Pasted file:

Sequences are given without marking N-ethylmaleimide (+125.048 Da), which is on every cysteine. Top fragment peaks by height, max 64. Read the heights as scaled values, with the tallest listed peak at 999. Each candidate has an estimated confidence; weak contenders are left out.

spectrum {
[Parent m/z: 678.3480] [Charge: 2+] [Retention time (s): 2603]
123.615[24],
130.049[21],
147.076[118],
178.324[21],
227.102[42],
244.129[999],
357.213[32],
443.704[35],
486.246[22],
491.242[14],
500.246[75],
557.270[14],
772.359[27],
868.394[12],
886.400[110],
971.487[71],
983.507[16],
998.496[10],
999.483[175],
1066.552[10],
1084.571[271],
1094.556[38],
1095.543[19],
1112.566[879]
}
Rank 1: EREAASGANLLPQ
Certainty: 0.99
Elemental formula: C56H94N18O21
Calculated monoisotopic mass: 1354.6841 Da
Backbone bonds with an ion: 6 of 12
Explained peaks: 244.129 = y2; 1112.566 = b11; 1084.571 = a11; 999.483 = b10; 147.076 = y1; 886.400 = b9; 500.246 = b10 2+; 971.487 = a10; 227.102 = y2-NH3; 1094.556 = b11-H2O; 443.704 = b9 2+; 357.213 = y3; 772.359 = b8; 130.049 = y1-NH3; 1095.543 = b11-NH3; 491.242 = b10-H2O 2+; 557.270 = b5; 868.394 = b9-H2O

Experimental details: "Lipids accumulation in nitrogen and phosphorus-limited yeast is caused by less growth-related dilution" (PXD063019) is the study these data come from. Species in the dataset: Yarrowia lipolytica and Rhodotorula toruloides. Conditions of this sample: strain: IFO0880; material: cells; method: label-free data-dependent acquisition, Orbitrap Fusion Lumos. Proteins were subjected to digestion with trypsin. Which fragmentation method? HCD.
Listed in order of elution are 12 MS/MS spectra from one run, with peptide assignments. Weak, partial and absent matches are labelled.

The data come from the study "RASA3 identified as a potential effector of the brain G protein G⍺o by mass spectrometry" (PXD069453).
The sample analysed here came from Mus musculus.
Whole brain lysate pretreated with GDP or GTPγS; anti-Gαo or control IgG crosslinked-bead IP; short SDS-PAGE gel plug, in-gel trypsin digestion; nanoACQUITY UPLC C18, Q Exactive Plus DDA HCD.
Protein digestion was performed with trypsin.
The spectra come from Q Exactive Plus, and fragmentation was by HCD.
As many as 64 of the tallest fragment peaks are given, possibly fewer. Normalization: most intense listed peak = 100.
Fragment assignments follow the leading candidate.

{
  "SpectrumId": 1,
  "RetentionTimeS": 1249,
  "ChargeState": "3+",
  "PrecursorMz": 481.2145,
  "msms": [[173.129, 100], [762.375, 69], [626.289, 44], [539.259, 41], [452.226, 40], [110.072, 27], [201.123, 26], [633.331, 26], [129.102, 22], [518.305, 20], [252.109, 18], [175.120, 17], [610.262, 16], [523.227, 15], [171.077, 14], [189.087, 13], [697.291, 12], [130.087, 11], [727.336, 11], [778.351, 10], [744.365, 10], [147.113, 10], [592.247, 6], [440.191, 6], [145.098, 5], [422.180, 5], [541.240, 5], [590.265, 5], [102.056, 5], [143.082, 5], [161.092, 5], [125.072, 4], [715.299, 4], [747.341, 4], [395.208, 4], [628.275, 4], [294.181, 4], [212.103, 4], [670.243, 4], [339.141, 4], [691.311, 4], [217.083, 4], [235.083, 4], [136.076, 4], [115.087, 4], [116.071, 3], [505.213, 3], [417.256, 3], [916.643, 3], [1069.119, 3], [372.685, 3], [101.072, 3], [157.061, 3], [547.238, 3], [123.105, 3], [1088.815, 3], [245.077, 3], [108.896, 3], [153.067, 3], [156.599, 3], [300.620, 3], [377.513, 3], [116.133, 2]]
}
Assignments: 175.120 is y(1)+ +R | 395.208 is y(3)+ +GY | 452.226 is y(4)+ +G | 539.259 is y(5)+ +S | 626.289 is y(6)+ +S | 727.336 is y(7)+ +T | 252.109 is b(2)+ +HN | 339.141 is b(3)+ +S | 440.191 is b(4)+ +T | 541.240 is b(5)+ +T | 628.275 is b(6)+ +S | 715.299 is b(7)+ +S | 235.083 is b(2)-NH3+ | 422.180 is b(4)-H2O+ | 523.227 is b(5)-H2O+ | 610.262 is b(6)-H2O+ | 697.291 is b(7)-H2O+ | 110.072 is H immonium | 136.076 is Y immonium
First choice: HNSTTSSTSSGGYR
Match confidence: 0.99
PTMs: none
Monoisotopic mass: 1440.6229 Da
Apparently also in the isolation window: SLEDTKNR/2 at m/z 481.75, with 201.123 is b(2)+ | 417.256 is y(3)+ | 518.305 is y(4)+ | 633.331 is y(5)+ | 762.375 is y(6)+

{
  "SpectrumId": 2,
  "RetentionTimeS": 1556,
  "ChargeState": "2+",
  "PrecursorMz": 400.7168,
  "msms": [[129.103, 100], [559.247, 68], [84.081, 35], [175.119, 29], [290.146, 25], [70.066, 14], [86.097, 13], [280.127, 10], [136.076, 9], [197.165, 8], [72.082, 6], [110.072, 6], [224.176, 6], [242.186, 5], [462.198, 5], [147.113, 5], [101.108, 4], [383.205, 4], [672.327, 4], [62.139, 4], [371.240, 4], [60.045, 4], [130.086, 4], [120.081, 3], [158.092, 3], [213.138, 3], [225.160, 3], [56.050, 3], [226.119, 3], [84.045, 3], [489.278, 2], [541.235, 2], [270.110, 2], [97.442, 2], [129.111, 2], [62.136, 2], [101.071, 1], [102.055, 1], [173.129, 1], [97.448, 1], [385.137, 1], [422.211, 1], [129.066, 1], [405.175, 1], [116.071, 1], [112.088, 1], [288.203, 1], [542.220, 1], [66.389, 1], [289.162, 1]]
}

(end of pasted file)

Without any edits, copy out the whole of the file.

Sequences are given without marking N-ethylmaleimide (+125.048 Da), which is on every cysteine. Top fragment peaks by height, max 64. Read the heights as scaled values, with the tallest listed peak at 999. Each candidate has an estimated confidence; weak contenders are left out.

spectrum {
[Parent m/z: 678.3480] [Charge: 2+] [Retention time (s): 2603]
123.615[24],
130.049[21],
147.076[118],
178.324[21],
227.102[42],
244.129[999],
357.213[32],
443.704[35],
486.246[22],
491.242[14],
500.246[75],
557.270[14],
772.359[27],
868.394[12],
886.400[110],
971.487[71],
983.507[16],
998.496[10],
999.483[175],
1066.552[10],
1084.571[271],
1094.556[38],
1095.543[19],
1112.566[879]
}
Rank 1: EREAASGANLLPQ
Certainty: 0.99
Elemental formula: C56H94N18O21
Calculated monoisotopic mass: 1354.6841 Da
Backbone bonds with an ion: 6 of 12
Explained peaks: 244.129 = y2; 1112.566 = b11; 1084.571 = a11; 999.483 = b10; 147.076 = y1; 886.400 = b9; 500.246 = b10 2+; 971.487 = a10; 227.102 = y2-NH3; 1094.556 = b11-H2O; 443.704 = b9 2+; 357.213 = y3; 772.359 = b8; 130.049 = y1-NH3; 1095.543 = b11-NH3; 491.242 = b10-H2O 2+; 557.270 = b5; 868.394 = b9-H2O

Experimental details: "Lipids accumulation in nitrogen and phosphorus-limited yeast is caused by less growth-related dilution" (PXD063019) is the study these data come from. Species in the dataset: Yarrowia lipolytica and Rhodotorula toruloides. Conditions of this sample: strain: IFO0880; material: cells; method: label-free data-dependent acquisition, Orbitrap Fusion Lumos. Proteins were subjected to digestion with trypsin. Which fragmentation method? HCD.
Listed in order of elution are 12 MS/MS spectra from one run, with peptide assignments. Weak, partial and absent matches are labelled.

The data come from the study "RASA3 identified as a potential effector of the brain G protein G⍺o by mass spectrometry" (PXD069453).
The sample analysed here came from Mus musculus.
Whole brain lysate pretreated with GDP or GTPγS; anti-Gαo or control IgG crosslinked-bead IP; short SDS-PAGE gel plug, in-gel trypsin digestion; nanoACQUITY UPLC C18, Q Exactive Plus DDA HCD.
Protein digestion was performed with trypsin.
The spectra come from Q Exactive Plus, and fragmentation was by HCD.
As many as 64 of the tallest fragment peaks are given, possibly fewer. Normalization: most intense listed peak = 100.
Fragment assignments follow the leading candidate.

{
  "SpectrumId": 1,
  "RetentionTimeS": 1249,
  "ChargeState": "3+",
  "PrecursorMz": 481.2145,
  "msms": [[173.129, 100], [762.375, 69], [626.289, 44], [539.259, 41], [452.226, 40], [110.072, 27], [201.123, 26], [633.331, 26], [129.102, 22], [518.305, 20], [252.109, 18], [175.120, 17], [610.262, 16], [523.227, 15], [171.077, 14], [189.087, 13], [697.291, 12], [130.087, 11], [727.336, 11], [778.351, 10], [744.365, 10], [147.113, 10], [592.247, 6], [440.191, 6], [145.098, 5], [422.180, 5], [541.240, 5], [590.265, 5], [102.056, 5], [143.082, 5], [161.092, 5], [125.072, 4], [715.299, 4], [747.341, 4], [395.208, 4], [628.275, 4], [294.181, 4], [212.103, 4], [670.243, 4], [339.141, 4], [691.311, 4], [217.083, 4], [235.083, 4], [136.076, 4], [115.087, 4], [116.071, 3], [505.213, 3], [417.256, 3], [916.643, 3], [1069.119, 3], [372.685, 3], [101.072, 3], [157.061, 3], [547.238, 3], [123.105, 3], [1088.815, 3], [245.077, 3], [108.896, 3], [153.067, 3], [156.599, 3], [300.620, 3], [377.513, 3], [116.133, 2]]
}
Assignments: 175.120 is y(1)+ +R | 395.208 is y(3)+ +GY | 452.226 is y(4)+ +G | 539.259 is y(5)+ +S | 626.289 is y(6)+ +S | 727.336 is y(7)+ +T | 252.109 is b(2)+ +HN | 339.141 is b(3)+ +S | 440.191 is b(4)+ +T | 541.240 is b(5)+ +T | 628.275 is b(6)+ +S | 715.299 is b(7)+ +S | 235.083 is b(2)-NH3+ | 422.180 is b(4)-H2O+ | 523.227 is b(5)-H2O+ | 610.262 is b(6)-H2O+ | 697.291 is b(7)-H2O+ | 110.072 is H immonium | 136.076 is Y immonium
First choice: HNSTTSSTSSGGYR
Match confidence: 0.99
PTMs: none
Monoisotopic mass: 1440.6229 Da
Apparently also in the isolation window: SLEDTKNR/2 at m/z 481.75, with 201.123 is b(2)+ | 417.256 is y(3)+ | 518.305 is y(4)+ | 633.331 is y(5)+ | 762.375 is y(6)+

{
  "SpectrumId": 2,
  "RetentionTimeS": 1556,
  "ChargeState": "2+",
  "PrecursorMz": 400.7168,
  "msms": [[129.103, 100], [559.247, 68], [84.081, 35], [175.119, 29], [290.146, 25], [70.066, 14], [86.097, 13], [280.127, 10], [136.076, 9], [197.165, 8], [72.082, 6], [110.072, 6], [224.176, 6], [242.186, 5], [462.198, 5], [147.113, 5], [101.108, 4], [383.205, 4], [672.327, 4], [62.139, 4], [371.240, 4], [60.045, 4], [130.086, 4], [120.081, 3], [158.092, 3], [213.138, 3], [225.160, 3], [56.050, 3], [226.119, 3], [84.045, 3], [489.278, 2], [541.235, 2], [270.110, 2], [97.442, 2], [129.111, 2], [62.136, 2], [101.071, 1], [102.055, 1], [173.129, 1], [97.448, 1], [385.137, 1], [422.211, 1], [129.066, 1], [405.175, 1], [116.071, 1], [112.088, 1], [288.203, 1], [542.220, 1], [66.389, 1], [289.162, 1]]
}